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Bach to the Future

The world within one piece of music

May 24, 2010, Vol. 15, No. 34 • By KATE LIGHT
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Bach to the Future

‘Morning Prayers in the Family of Johann Sebastian Bach’ (1895) by Toby Rosenthal

The Cello Suites


J. S. Bach, Pablo Casals, and the Search for a Baroque Masterpiece
by Eric Siblin
Atlantic Monthly, 336 pp., $24


The Cello Suites, as its expository title suggests, features a multibiographical exploration across the centuries, and is accessible to both the musicological sophisticate and the curious neophyte. Eric Siblin, a former pop music critic for a Montreal newspaper, happened to attend a live performance of Bach’s Suites for Solo Cello. Musically speaking, he was smitten, while intellectually pulled in by two pieces of information in the program notes: that Bach’s original manuscript for the six famed works had never been found, and that the great cellist Pablo Casals brought the works out of obscurity to the concert hall and recording studio, where they now reign supreme—as well as having migrated widely and variously into popular culture.

Intrigued, Siblin took on the daunting task of exploring the suites from the musical, historical, and biographical contexts of both Bach and Casals, while also incorporating an autobiographical component centered around the process of his own search. He organizes all this into chapter-like sections corresponding to the six Suites’ six movements; per Suite, he allocates the first few movement-chapters to Bach, the next several to Casals, and the last to his own journey of exploration.

Our narrator meets archivists, musicologists, musicians (including a frail and elderly cellist in Siblin’s Montreal neighborhood, a longtime Casals fan and follower), and others along the way. Siblin even attempts to connect to the Suites by learning to play them. That Siblin did his homework shows not only throughout this volume but in the extensive bibliography and notes. The good news is how well the structure supports all this information: Bach’s political context, his various appointments and sponsors, performance and publication history (a mere nine works in his lifetime, the plates for some of which were even melted down for other use), his family life, the scholarship and speculation around Bach himself, and the unknown fate of the manuscript, the 90-plus years of Casals’s life, spanning two world wars, the Korean war, the annexation of Catalonia, and General Franco’s rule in Spain.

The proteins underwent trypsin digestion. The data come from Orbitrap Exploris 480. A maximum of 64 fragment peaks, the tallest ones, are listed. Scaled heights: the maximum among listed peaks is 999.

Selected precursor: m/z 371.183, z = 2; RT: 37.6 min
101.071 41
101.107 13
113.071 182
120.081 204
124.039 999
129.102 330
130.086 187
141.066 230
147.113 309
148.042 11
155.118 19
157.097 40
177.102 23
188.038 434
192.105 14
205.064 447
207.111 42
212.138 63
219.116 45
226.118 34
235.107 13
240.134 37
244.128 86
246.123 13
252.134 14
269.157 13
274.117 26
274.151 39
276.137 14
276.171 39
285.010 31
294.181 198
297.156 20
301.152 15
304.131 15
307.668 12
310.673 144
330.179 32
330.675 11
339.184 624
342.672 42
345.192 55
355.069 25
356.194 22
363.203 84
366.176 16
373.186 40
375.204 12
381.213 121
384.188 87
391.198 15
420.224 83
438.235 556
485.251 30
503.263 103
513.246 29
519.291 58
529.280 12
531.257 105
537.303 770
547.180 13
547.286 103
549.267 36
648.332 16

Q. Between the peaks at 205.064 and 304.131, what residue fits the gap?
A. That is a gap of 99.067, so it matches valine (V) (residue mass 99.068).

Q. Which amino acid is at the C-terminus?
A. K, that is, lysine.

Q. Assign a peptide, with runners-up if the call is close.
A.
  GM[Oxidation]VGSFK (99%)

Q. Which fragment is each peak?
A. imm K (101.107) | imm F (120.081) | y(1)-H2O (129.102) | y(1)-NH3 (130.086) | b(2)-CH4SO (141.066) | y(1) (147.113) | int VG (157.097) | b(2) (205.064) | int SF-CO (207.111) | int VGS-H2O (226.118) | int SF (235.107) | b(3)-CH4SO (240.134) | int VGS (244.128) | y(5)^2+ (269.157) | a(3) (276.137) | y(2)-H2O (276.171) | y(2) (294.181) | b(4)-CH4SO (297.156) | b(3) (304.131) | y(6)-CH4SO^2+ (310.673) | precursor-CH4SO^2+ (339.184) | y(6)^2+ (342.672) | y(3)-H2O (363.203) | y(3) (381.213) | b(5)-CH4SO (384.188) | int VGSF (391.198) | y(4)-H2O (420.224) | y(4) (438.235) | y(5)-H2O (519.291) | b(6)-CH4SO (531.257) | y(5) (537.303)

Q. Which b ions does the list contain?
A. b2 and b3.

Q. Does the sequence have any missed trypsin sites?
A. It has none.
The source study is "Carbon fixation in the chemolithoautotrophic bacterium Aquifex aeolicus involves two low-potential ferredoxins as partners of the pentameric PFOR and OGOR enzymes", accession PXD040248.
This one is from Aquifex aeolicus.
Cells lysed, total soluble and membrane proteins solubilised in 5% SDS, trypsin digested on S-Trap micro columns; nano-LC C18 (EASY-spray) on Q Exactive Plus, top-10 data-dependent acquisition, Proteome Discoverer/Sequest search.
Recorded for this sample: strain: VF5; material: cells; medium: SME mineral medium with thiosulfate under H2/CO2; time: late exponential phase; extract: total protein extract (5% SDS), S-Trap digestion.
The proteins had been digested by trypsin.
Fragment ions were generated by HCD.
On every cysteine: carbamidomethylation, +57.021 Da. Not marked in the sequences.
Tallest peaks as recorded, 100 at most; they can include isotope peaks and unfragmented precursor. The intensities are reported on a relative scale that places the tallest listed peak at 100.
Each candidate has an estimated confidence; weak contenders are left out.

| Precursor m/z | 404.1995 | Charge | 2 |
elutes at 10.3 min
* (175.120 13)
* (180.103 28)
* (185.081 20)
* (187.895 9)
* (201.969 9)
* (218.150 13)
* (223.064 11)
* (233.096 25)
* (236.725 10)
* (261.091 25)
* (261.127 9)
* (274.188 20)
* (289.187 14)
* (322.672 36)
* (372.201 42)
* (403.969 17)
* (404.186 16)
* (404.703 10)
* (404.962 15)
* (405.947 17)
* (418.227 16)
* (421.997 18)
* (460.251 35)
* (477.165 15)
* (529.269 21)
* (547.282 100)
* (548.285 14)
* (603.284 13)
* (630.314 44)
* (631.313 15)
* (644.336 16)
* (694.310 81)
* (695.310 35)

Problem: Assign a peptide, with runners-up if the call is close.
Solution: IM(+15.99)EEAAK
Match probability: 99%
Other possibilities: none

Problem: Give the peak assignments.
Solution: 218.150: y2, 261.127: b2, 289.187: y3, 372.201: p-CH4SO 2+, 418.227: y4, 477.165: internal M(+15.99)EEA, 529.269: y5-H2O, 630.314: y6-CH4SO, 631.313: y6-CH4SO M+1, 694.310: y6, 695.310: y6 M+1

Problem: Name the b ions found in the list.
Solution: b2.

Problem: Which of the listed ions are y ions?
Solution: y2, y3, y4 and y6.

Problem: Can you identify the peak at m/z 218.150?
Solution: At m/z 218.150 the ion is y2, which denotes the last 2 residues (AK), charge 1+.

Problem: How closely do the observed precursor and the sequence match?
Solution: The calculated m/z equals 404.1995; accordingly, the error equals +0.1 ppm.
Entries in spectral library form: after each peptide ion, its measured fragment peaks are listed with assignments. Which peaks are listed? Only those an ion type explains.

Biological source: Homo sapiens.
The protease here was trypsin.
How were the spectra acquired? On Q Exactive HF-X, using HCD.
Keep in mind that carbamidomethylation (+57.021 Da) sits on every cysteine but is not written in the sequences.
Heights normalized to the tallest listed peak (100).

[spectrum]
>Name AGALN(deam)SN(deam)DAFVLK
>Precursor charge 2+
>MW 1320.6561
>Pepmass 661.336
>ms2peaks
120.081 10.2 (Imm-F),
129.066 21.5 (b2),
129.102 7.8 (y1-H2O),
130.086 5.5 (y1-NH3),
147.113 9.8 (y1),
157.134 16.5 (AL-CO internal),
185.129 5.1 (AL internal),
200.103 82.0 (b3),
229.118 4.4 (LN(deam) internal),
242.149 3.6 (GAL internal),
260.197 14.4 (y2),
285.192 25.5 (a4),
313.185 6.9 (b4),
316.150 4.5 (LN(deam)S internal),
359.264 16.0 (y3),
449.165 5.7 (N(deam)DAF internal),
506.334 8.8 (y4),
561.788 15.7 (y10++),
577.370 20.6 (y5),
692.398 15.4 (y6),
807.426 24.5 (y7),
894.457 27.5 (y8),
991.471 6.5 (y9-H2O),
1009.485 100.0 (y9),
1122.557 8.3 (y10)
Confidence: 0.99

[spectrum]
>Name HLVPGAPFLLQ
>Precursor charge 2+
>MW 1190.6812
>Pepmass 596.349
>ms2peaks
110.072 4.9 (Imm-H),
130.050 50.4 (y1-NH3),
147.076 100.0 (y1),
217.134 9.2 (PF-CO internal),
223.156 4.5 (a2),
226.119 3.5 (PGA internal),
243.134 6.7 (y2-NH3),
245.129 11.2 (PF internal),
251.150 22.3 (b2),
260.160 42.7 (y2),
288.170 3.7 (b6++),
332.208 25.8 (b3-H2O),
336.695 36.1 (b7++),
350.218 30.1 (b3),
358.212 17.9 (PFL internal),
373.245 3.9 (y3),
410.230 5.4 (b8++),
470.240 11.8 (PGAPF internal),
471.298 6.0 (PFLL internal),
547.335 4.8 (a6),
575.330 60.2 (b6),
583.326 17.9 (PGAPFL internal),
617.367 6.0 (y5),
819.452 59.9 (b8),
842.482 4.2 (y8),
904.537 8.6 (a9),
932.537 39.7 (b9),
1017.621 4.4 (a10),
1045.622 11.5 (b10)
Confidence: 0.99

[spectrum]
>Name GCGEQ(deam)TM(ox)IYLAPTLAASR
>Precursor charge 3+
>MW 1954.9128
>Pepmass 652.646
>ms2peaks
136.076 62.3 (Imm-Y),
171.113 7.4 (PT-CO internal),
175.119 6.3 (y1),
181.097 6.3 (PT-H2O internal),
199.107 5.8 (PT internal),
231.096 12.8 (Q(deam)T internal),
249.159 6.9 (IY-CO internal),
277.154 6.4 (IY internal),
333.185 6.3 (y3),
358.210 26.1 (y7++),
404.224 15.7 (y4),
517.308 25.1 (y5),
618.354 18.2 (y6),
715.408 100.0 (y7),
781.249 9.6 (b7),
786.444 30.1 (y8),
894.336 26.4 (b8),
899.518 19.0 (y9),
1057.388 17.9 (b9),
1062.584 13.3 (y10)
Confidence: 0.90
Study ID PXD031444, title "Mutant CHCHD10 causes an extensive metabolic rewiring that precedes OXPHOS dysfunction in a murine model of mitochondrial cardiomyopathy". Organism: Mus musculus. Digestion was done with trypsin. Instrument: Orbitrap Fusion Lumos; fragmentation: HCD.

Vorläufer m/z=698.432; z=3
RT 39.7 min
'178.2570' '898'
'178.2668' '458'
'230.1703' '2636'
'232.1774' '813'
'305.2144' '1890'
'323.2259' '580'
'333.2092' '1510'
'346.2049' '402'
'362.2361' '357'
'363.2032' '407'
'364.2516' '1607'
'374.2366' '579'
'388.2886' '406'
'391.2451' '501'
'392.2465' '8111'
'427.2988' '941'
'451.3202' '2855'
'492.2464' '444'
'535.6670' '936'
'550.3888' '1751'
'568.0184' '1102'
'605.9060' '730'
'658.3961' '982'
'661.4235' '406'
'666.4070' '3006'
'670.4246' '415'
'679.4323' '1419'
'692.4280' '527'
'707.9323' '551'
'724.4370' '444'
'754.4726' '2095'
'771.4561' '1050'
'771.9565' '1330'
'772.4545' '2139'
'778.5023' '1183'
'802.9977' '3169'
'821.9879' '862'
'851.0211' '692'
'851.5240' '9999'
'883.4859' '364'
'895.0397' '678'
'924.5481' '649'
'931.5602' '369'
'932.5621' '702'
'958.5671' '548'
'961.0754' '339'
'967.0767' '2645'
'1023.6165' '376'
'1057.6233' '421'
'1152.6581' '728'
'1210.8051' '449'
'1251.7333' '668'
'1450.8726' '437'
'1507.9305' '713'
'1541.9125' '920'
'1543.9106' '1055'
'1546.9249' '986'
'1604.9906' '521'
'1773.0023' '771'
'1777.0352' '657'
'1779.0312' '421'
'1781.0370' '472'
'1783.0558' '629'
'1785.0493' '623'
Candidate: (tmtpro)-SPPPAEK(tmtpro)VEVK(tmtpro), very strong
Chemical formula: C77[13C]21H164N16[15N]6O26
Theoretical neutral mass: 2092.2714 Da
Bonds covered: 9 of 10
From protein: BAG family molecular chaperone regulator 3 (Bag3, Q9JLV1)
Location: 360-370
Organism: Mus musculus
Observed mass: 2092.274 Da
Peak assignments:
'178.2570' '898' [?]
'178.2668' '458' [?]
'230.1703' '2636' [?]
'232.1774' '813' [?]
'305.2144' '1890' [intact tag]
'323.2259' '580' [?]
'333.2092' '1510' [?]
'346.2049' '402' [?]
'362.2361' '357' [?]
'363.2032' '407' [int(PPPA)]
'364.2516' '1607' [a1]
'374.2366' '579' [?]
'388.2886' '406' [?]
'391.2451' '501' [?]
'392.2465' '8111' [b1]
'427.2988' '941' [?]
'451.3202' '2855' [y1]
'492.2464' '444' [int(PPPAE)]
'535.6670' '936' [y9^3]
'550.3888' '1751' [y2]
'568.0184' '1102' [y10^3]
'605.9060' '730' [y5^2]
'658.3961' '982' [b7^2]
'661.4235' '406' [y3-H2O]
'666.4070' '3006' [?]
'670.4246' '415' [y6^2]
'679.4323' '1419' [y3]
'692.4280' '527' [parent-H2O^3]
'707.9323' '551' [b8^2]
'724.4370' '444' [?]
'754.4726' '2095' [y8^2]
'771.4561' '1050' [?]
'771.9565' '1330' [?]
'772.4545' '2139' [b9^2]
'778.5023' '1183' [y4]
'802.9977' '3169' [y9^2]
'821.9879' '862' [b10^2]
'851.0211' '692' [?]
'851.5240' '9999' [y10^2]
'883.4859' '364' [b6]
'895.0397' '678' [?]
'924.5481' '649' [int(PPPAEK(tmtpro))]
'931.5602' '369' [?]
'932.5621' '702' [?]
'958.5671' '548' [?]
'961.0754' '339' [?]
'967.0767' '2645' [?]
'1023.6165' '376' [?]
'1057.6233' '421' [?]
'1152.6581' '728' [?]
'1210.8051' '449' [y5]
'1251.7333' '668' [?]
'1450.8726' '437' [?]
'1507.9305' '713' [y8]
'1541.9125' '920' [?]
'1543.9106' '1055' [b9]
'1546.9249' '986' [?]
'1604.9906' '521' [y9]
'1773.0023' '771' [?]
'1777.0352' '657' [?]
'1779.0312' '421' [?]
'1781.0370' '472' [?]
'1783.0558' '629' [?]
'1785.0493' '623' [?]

Walking with his father through Barcelona, the 13-year-old Casals had discovered an edition of the suites in the stacks in a small music shop. He had no idea Bach had written such pieces. Within 15 years, as the most famous cellist in the world, he was their champion, bringing them to his wide public through live performances and acclaimed recordings, beginning the long chain of their supreme reign. Casals’s own long life included many years spent in various places of exile, exerting political influence whenever he could. He opposed those who recognized Franco’s regime; living in France, he refused Hitler’s invitation to play in Germany. At times, his depression over world events and the political situation in his homeland eclipsed his spirit and paralyzed him. More than once, it was creating a Bach festival, or performing or recording the Suites, that pushed him back to stage and studio, and to the world. 

In short, Casals brought the Cello Suites back to life, and Bach returned the favor. 

Siblin does not dwell on any given tragedy as he reveals it, ably addressing political twists and turns and their consequences. Equally adeptly, he navigates Bach’s life and the complex world in which he functioned: the appointments and emperors, patrons and friends, some of whom played instruments and for whom Bach was (or may have been) writing, and of course, the famous family of 20 children. Less successful is Siblin’s indulgence in rhapsodic musical description: What might have served as a much-needed break from the heavy lifting of tracking insurrections or coups the reader may find simply annoying. Siblin introduces the prelude movement of each suite with a passage of programmatic narrative imposed on hyper-description, as in this about the Third Suite (C Major) Prelude:

Love is proclaimed in the downward, swooning scale, an amorous rush, a falling into someone’s arms. The pitch is romantic. The smitten notes promise everything. Again and again the lover makes his case, rising from the deep notes of desire to heavenly rhetoric. 

Then he segues into romance novel-style biography:

She was the youngest daughter of a court trumpeter from Weissenfels. An exquisite singing voice. A praiseworthy figure. Barely twenty years old. 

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